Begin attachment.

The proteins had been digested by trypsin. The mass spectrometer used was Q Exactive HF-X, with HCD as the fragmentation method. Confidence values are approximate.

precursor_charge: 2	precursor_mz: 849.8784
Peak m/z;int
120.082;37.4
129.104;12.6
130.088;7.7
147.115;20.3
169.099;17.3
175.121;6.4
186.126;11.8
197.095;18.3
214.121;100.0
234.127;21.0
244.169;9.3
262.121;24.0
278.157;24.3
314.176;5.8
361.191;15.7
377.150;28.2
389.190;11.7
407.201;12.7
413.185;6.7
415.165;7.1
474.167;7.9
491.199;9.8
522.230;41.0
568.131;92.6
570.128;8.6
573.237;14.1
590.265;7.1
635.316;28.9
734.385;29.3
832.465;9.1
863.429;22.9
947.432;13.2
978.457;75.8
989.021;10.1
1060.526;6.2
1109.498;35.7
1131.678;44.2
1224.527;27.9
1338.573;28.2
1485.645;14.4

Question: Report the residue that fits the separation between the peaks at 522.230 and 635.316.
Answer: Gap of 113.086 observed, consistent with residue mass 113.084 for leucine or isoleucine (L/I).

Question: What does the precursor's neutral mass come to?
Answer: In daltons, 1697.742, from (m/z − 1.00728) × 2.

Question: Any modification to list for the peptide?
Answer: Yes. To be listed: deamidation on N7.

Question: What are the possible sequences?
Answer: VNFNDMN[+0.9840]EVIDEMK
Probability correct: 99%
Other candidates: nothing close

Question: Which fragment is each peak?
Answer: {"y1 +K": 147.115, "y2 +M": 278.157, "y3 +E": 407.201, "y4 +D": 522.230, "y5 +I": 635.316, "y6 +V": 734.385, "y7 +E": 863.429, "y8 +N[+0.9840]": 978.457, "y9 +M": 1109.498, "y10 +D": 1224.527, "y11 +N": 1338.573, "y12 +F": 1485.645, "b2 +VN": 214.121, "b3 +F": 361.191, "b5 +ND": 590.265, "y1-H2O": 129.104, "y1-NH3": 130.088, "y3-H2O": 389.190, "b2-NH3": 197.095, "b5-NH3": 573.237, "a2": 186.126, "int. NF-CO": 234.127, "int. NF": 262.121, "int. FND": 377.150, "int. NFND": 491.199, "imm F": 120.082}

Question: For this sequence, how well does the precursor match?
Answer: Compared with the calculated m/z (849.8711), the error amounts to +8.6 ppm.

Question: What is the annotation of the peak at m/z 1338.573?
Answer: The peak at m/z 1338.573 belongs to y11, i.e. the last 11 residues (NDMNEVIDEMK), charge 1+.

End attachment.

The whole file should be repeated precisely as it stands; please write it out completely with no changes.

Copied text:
The proteins had been digested by trypsin. The mass spectrometer used was Q Exactive HF-X, with HCD as the fragmentation method. Confidence values are approximate.

precursor_charge: 2	precursor_mz: 849.8784
Peak m/z;int
120.082;37.4
129.104;12.6
130.088;7.7
147.115;20.3
169.099;17.3
175.121;6.4
186.126;11.8
197.095;18.3
214.121;100.0
234.127;21.0
244.169;9.3
262.121;24.0
278.157;24.3
314.176;5.8
361.191;15.7
377.150;28.2
389.190;11.7
407.201;12.7
413.185;6.7
415.165;7.1
474.167;7.9
491.199;9.8
522.230;41.0
568.131;92.6
570.128;8.6
573.237;14.1
590.265;7.1
635.316;28.9
734.385;29.3
832.465;9.1
863.429;22.9
947.432;13.2
978.457;75.8
989.021;10.1
1060.526;6.2
1109.498;35.7
1131.678;44.2
1224.527;27.9
1338.573;28.2
1485.645;14.4

Question: Report the residue that fits the separation between the peaks at 522.230 and 635.316.
Answer: Gap of 113.086 observed, consistent with residue mass 113.084 for leucine or isoleucine (L/I).

Question: What does the precursor's neutral mass come to?
Answer: In daltons, 1697.742, from (m/z − 1.00728) × 2.

Question: Any modification to list for the peptide?
Answer: Yes. To be listed: deamidation on N7.

Question: What are the possible sequences?
Answer: VNFNDMN[+0.9840]EVIDEMK
Probability correct: 99%
Other candidates: nothing close

Question: Which fragment is each peak?
Answer: {"y1 +K": 147.115, "y2 +M": 278.157, "y3 +E": 407.201, "y4 +D": 522.230, "y5 +I": 635.316, "y6 +V": 734.385, "y7 +E": 863.429, "y8 +N[+0.9840]": 978.457, "y9 +M": 1109.498, "y10 +D": 1224.527, "y11 +N": 1338.573, "y12 +F": 1485.645, "b2 +VN": 214.121, "b3 +F": 361.191, "b5 +ND": 590.265, "y1-H2O": 129.104, "y1-NH3": 130.088, "y3-H2O": 389.190, "b2-NH3": 197.095, "b5-NH3": 573.237, "a2": 186.126, "int. NF-CO": 234.127, "int. NF": 262.121, "int. FND": 377.150, "int. NFND": 491.199, "imm F": 120.082}

Question: For this sequence, how well does the precursor match?
Answer: Compared with the calculated m/z (849.8711), the error amounts to +8.6 ppm.

Question: What is the annotation of the peak at m/z 1338.573?
Answer: The peak at m/z 1338.573 belongs to y11, i.e. the last 11 residues (NDMNEVIDEMK), charge 1+.